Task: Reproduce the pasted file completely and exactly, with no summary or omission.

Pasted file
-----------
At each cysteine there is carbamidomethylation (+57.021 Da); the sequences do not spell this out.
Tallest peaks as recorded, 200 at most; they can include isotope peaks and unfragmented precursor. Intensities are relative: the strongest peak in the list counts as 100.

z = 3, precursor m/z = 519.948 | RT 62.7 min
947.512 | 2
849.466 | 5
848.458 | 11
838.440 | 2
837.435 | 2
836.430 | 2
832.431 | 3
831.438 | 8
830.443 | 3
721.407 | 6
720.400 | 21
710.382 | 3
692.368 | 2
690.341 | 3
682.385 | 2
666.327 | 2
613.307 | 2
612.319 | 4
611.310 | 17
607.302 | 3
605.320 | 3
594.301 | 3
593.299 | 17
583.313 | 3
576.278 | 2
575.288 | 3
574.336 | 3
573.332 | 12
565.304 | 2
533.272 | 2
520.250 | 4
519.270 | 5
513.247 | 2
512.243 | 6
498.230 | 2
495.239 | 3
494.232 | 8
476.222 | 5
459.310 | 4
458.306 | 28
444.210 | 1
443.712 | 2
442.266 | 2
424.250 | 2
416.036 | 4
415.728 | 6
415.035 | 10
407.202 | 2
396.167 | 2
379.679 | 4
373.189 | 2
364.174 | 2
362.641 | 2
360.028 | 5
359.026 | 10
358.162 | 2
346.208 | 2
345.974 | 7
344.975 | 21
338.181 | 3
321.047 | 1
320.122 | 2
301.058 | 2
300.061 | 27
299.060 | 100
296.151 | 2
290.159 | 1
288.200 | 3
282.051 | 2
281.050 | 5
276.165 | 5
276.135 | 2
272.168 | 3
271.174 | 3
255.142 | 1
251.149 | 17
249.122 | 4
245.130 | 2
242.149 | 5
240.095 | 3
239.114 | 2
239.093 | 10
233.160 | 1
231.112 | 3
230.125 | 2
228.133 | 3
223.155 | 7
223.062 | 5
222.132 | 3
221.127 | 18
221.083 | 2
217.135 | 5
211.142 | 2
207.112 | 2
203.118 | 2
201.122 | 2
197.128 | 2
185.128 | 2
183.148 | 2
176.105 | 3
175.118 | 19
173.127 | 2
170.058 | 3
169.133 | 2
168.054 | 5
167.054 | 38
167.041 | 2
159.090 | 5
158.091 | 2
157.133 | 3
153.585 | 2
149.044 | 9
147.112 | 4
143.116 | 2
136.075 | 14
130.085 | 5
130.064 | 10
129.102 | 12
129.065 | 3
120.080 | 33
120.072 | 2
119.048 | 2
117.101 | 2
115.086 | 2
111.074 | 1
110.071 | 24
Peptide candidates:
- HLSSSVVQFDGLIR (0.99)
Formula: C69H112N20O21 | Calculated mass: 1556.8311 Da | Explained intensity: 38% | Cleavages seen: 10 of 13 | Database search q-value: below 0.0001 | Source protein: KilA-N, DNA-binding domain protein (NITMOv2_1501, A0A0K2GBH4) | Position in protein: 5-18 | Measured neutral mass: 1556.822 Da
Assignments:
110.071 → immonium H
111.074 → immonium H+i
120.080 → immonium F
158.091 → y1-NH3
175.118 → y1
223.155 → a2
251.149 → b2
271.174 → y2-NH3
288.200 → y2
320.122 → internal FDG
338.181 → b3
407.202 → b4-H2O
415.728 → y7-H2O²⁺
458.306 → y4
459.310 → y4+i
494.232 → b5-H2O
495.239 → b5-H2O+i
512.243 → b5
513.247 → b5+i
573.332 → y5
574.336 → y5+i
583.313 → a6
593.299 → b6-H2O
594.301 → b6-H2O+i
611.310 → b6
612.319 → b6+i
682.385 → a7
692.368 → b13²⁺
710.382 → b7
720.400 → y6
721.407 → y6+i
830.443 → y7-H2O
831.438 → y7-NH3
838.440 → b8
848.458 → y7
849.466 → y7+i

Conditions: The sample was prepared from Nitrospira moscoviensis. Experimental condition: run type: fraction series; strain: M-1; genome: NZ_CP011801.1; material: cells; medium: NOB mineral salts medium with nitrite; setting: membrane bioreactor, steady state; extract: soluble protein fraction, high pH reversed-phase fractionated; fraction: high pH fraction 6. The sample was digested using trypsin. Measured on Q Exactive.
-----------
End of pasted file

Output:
At each cysteine there is carbamidomethylation (+57.021 Da); the sequences do not spell this out.
Tallest peaks as recorded, 200 at most; they can include isotope peaks and unfragmented precursor. Intensities are relative: the strongest peak in the list counts as 100.

z = 3, precursor m/z = 519.948 | RT 62.7 min
947.512 | 2
849.466 | 5
848.458 | 11
838.440 | 2
837.435 | 2
836.430 | 2
832.431 | 3
831.438 | 8
830.443 | 3
721.407 | 6
720.400 | 21
710.382 | 3
692.368 | 2
690.341 | 3
682.385 | 2
666.327 | 2
613.307 | 2
612.319 | 4
611.310 | 17
607.302 | 3
605.320 | 3
594.301 | 3
593.299 | 17
583.313 | 3
576.278 | 2
575.288 | 3
574.336 | 3
573.332 | 12
565.304 | 2
533.272 | 2
520.250 | 4
519.270 | 5
513.247 | 2
512.243 | 6
498.230 | 2
495.239 | 3
494.232 | 8
476.222 | 5
459.310 | 4
458.306 | 28
444.210 | 1
443.712 | 2
442.266 | 2
424.250 | 2
416.036 | 4
415.728 | 6
415.035 | 10
407.202 | 2
396.167 | 2
379.679 | 4
373.189 | 2
364.174 | 2
362.641 | 2
360.028 | 5
359.026 | 10
358.162 | 2
346.208 | 2
345.974 | 7
344.975 | 21
338.181 | 3
321.047 | 1
320.122 | 2
301.058 | 2
300.061 | 27
299.060 | 100
296.151 | 2
290.159 | 1
288.200 | 3
282.051 | 2
281.050 | 5
276.165 | 5
276.135 | 2
272.168 | 3
271.174 | 3
255.142 | 1
251.149 | 17
249.122 | 4
245.130 | 2
242.149 | 5
240.095 | 3
239.114 | 2
239.093 | 10
233.160 | 1
231.112 | 3
230.125 | 2
228.133 | 3
223.155 | 7
223.062 | 5
222.132 | 3
221.127 | 18
221.083 | 2
217.135 | 5
211.142 | 2
207.112 | 2
203.118 | 2
201.122 | 2
197.128 | 2
185.128 | 2
183.148 | 2
176.105 | 3
175.118 | 19
173.127 | 2
170.058 | 3
169.133 | 2
168.054 | 5
167.054 | 38
167.041 | 2
159.090 | 5
158.091 | 2
157.133 | 3
153.585 | 2
149.044 | 9
147.112 | 4
143.116 | 2
136.075 | 14
130.085 | 5
130.064 | 10
129.102 | 12
129.065 | 3
120.080 | 33
120.072 | 2
119.048 | 2
117.101 | 2
115.086 | 2
111.074 | 1
110.071 | 24
Peptide candidates:
- HLSSSVVQFDGLIR (0.99)
Formula: C69H112N20O21 | Calculated mass: 1556.8311 Da | Explained intensity: 38% | Cleavages seen: 10 of 13 | Database search q-value: below 0.0001 | Source protein: KilA-N, DNA-binding domain protein (NITMOv2_1501, A0A0K2GBH4) | Position in protein: 5-18 | Measured neutral mass: 1556.822 Da
Assignments:
110.071 → immonium H
111.074 → immonium H+i
120.080 → immonium F
158.091 → y1-NH3
175.118 → y1
223.155 → a2
251.149 → b2
271.174 → y2-NH3
288.200 → y2
320.122 → internal FDG
338.181 → b3
407.202 → b4-H2O
415.728 → y7-H2O²⁺
458.306 → y4
459.310 → y4+i
494.232 → b5-H2O
495.239 → b5-H2O+i
512.243 → b5
513.247 → b5+i
573.332 → y5
574.336 → y5+i
583.313 → a6
593.299 → b6-H2O
594.301 → b6-H2O+i
611.310 → b6
612.319 → b6+i
682.385 → a7
692.368 → b13²⁺
710.382 → b7
720.400 → y6
721.407 → y6+i
830.443 → y7-H2O
831.438 → y7-NH3
838.440 → b8
848.458 → y7
849.466 → y7+i

Conditions: The sample was prepared from Nitrospira moscoviensis. Experimental condition: run type: fraction series; strain: M-1; genome: NZ_CP011801.1; material: cells; medium: NOB mineral salts medium with nitrite; setting: membrane bioreactor, steady state; extract: soluble protein fraction, high pH reversed-phase fractionated; fraction: high pH fraction 6. The sample was digested using trypsin. Measured on Q Exactive.